Mapping KPIs
Map alternative data to company KPIs, to evaluate and identify the best signals for tracking KPIs
Mapping is the process of linking vendor data to a relevant company KPI, where there is a fundamental relationship between the data and the KPI, e.g. between card spending and company revenue. At its core, each KPI mapping is a relationship between 2 time series  the KPI and a βproxyβ.
The Mappings view in the KPI Analyzer allows you to easily browse existing vendor mappings, compare mappings to identify the best signals for tracking each KPI, and test new mappings to optimize for predictive power.
Browsing mappings
In the Mappings view, the page header shows the company, KPI and frequency (quarterly / semiannual / annual) being viewed. You can use the dropdowns to easily switch companies or view a different KPI.
Mapping table
The mapping table summarizes all mappings for the KPI being viewed. KPI mappings created by yourself are sorted at the top, followed by curated vendor mappings.
Curated vendor mappings
Exabel provides curated mappings for integrated data vendors, to help customers get started more quickly. Statistical analysis such as correlations and backtests are run automatically on every KPI mapping, which can then be compared sidebyside to identify the best proxies for each KPI.
These results are available to view even without a vendor subscription, allowing for easy discovery of data sets that might be additive. Of course, with a subscription, you will not be able to view the vendor data or use it in your own models.
Statistical tests are run automatically on all mappings, allowing you to quickly evaluate data for predictive power and benchmark different sources & signals against each other.
The following columns are provided:
 Backtest results: a model is trained and backtested using only the "proxy" time series from the KPI mapping. This is the best indicator of a KPI mapping's predictive power. (See Modelling KPIs for more details on modelling.)
 Mean error: the average difference between the backtested predictions and the actual reported KPI by the company. This is expressed as a percentage (MAPE or "mean absolute percentage error") for most KPIs, and as an absolute number (MAE or "mean absolute error") for ratio KPIs such as margin or YoY growth.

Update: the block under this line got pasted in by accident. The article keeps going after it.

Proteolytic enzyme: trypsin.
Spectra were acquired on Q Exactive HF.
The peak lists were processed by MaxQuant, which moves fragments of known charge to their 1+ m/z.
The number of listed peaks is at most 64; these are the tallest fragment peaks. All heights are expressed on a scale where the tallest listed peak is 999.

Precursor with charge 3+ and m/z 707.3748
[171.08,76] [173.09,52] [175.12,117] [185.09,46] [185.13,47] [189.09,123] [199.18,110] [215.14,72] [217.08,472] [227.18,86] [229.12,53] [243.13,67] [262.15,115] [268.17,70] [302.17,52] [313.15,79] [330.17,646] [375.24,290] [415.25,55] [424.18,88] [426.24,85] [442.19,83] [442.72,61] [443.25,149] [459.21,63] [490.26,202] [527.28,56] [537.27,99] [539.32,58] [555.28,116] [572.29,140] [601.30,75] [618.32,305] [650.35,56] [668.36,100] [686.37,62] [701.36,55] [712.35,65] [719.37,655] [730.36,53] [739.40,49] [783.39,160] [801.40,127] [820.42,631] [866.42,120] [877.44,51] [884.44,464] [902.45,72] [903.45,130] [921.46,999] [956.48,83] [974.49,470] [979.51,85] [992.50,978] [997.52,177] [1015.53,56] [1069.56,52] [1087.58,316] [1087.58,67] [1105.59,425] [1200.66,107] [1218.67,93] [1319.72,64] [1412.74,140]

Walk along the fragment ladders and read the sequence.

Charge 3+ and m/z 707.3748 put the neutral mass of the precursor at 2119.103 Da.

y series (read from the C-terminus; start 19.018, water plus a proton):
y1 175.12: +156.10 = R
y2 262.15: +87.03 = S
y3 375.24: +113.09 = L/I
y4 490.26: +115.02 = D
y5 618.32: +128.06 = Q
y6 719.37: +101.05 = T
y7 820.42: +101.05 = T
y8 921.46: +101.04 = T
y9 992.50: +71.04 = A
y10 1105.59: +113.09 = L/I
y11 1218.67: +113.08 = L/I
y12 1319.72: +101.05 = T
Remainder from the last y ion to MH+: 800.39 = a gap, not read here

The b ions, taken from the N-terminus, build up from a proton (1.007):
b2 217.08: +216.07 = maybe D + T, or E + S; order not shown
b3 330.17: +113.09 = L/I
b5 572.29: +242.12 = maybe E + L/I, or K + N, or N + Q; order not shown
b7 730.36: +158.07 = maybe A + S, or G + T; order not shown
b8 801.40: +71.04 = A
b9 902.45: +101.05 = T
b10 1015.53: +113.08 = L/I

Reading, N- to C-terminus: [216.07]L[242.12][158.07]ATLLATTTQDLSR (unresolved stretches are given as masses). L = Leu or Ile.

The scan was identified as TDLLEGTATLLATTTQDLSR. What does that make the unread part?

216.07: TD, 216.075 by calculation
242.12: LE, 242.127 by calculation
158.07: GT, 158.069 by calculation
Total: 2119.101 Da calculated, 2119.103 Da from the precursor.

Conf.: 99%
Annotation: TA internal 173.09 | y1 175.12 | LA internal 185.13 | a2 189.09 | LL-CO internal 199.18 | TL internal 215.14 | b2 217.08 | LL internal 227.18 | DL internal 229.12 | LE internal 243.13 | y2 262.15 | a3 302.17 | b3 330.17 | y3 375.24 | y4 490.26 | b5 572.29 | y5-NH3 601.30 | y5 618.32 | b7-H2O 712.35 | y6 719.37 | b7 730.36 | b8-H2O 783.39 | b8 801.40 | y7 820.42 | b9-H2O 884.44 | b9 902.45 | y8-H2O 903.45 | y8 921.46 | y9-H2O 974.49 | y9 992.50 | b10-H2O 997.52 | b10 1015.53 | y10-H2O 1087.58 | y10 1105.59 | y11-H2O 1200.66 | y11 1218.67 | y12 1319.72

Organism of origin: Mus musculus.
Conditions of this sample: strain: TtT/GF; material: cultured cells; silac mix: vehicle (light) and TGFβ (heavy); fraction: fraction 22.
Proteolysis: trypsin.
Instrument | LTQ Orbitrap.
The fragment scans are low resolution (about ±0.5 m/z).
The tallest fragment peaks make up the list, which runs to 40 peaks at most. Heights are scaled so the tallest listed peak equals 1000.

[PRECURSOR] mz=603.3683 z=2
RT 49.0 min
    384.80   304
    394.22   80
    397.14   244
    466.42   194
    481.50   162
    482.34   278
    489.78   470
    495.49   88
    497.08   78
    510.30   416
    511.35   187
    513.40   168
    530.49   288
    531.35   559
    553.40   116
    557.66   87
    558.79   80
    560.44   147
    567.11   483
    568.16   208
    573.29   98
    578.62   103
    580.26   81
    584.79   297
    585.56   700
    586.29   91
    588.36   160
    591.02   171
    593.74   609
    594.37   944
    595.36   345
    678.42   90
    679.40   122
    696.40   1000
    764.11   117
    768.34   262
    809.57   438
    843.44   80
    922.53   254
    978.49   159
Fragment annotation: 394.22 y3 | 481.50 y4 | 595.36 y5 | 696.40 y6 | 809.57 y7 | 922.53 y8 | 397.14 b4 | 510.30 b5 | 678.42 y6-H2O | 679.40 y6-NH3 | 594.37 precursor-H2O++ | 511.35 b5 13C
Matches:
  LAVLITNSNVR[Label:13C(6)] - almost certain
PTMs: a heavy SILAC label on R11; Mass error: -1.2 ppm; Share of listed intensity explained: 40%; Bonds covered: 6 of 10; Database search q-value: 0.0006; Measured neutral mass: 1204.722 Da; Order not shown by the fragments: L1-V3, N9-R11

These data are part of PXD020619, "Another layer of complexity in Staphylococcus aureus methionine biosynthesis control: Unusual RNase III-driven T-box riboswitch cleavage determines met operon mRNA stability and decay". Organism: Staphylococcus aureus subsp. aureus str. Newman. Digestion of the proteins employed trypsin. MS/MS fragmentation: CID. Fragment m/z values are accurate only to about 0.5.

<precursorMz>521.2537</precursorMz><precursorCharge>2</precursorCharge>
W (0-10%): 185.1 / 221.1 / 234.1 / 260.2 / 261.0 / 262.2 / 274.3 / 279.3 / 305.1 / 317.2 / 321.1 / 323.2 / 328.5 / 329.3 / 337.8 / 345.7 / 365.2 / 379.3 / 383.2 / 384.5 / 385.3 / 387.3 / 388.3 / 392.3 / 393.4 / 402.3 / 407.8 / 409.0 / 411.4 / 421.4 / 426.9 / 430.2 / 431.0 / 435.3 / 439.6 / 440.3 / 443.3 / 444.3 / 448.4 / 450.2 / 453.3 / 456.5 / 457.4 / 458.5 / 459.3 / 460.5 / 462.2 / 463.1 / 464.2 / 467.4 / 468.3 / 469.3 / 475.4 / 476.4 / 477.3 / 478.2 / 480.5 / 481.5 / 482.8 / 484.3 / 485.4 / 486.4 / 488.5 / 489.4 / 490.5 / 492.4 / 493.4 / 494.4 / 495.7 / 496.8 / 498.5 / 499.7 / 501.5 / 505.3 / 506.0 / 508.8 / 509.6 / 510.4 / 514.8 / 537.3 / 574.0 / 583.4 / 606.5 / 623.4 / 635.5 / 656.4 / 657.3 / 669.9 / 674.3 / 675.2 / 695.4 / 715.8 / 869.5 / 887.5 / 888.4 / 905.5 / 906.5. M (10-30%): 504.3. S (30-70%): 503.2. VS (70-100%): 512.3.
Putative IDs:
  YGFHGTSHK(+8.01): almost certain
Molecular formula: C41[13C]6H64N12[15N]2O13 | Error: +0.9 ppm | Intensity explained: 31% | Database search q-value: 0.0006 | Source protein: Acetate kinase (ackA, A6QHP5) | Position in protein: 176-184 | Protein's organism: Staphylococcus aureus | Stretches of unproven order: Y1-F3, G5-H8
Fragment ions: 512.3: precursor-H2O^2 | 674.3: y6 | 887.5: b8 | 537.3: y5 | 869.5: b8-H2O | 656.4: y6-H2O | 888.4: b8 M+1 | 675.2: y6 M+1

If you move your mouse over the mean error number, you can see both the MAPE and MAE, as well as the number of periods over which the backtest was calculated.  Hit rate: the % of the time the model prediction is directionally correct versus consensus. E.g. if the model predicts revenue of 100 vs consensus of 90, and the company reports 105, this is counted as a "hit" because the the model correctly predicted a beat. And vice versa, if the model correctly predicts a miss, this is also counted towards its hit rate.
 Mean error: the average difference between the backtested predictions and the actual reported KPI by the company. This is expressed as a percentage (MAPE or "mean absolute percentage error") for most KPIs, and as an absolute number (MAE or "mean absolute error") for ratio KPIs such as margin or YoY growth.
 # of periods: the number of periods (e.g. quarters) for which the KPI mapping has data. This helps you understand differences in the amount of historical available.
 Correlation: Pearson correlation between the KPI and the mapping. This is calculated on an absolute, sequential (QoQ or HoH), and YoY basis, allowing you to quickly assess correlation at a glance.
 MAE: mean absolute error between the KPI and the mapping, on a sequential and YoY basis. Note that this is calculated purely from the mapping's proxy time series alone, without any modelling / transformation, and is thus different from the mean error under Backtest results (which is the error on modelled predictions).
 pValue: onesided pvalue from a linear regression run between the KPI and the mapping, on an absolute, sequential and YoY basis. This is another test to help assess whether a mapping has predictive power for the KPI. pvalues < 0.05 are usually a good sign that a mapping is going to be predictive of the KPI, when used in a model.